Prairie Racerunner (Aspidoscelis sexlineata viridis)
This speedster of a lizard has seven light-colored stripes (though some, especially the middorsal stripe, are not always obvious). The background coloration varies, but includes some portion that is dark brown or tan. Adult males are heavily awash in bright green, with lesser amounts of blues and yellows. They have a bluish-tinted belly and chin. Adult females and juveniles are less awash in bright coloration and have a tan belly and chin. Juveniles have a bluish-tinted tail. Dorsal scales are granular in texture, while ventral scales are large and rectangular. This species seems especially prone to chigger infestations and these will create orange patches on some individuals.
Two subspecies, the Prairie Racerunner (Aspidoscelis sexlineata viridis) and Six-lined Racerunner (Aspidoscelis sexlineata sexlineata), intergrade in the state.
This species is also known as the Six-lined Racerunner, Whiptail, or Field Streak.
This is a species of drier, disturbed edge habitats that face the south or southwest. Eroded and exposed banks along highways, near railroad tracks, and old rock quarries all provide suitable habitat. Areas along a bank or hillside with loose soil (sand or red clay) provide a place for this species to burrow and nest; although loose, exposed rocks provide a suitable substitute.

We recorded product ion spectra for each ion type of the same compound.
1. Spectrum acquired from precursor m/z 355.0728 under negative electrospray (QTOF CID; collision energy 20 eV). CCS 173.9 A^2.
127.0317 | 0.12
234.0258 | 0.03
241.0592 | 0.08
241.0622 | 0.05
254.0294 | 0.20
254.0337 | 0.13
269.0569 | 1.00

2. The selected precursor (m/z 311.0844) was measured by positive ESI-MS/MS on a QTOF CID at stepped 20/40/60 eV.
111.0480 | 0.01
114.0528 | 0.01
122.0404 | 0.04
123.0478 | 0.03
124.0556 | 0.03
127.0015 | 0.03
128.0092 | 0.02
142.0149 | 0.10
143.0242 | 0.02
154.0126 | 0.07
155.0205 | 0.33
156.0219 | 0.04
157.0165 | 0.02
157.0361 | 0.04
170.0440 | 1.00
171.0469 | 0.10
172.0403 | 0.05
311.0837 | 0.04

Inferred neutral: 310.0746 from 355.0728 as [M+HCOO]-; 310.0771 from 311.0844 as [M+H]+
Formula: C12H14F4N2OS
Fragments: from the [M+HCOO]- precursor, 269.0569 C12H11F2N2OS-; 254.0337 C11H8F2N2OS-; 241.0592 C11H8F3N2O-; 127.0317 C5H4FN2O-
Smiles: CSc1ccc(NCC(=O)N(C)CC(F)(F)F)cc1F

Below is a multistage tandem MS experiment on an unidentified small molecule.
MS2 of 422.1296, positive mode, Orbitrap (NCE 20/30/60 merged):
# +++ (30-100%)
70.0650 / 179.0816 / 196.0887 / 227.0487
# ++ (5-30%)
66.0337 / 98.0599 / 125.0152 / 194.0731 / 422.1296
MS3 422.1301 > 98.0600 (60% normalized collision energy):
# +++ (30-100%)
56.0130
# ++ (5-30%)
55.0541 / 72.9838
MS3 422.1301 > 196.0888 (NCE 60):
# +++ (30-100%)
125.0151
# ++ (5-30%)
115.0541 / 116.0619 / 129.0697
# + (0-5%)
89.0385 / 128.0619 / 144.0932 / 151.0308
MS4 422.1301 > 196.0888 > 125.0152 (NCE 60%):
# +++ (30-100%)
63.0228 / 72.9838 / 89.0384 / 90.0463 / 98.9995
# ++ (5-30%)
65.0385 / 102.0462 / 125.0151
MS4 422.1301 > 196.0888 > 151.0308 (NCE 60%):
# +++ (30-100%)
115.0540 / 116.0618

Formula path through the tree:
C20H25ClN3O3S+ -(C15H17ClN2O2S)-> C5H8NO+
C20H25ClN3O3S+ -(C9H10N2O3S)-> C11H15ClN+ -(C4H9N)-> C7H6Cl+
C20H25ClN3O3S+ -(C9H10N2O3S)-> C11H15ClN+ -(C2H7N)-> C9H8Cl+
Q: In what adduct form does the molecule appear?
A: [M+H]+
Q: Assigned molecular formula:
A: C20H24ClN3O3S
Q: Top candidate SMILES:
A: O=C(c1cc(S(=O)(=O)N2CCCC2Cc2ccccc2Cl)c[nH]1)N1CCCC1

This species is typically observed on warmer, sunny days after it has emerged from a shallow burrow. It spends significant time basking and when warmed up is quite a fast lizard!
Breeding begins in spring and continues into the summer. Females lay one or two clutches in excavated nests. Brooding of the eggs is not observed.
Insects and spiders comprise the bulk of the diet, though other prey of subduable size may also be taken. This species is a very active forager, moving along with quick, jerky movements as it samples with its tongue and looks about.
This species is leery and fast! Catching one by hand on a warm day is practically impossible. They can, however, be teased out of their activity burrows or uncovered by flipping rocks to gain the element of surprise. Obviously, their best defense is speed. Beyond that, the vertical stripes help disguise the direction of a fast-moving lizard and the tail is detachable (but requires more stress for detachment than in some other lizard species). They may attempt to bite if restrained.
This species currently holds no special status in the state.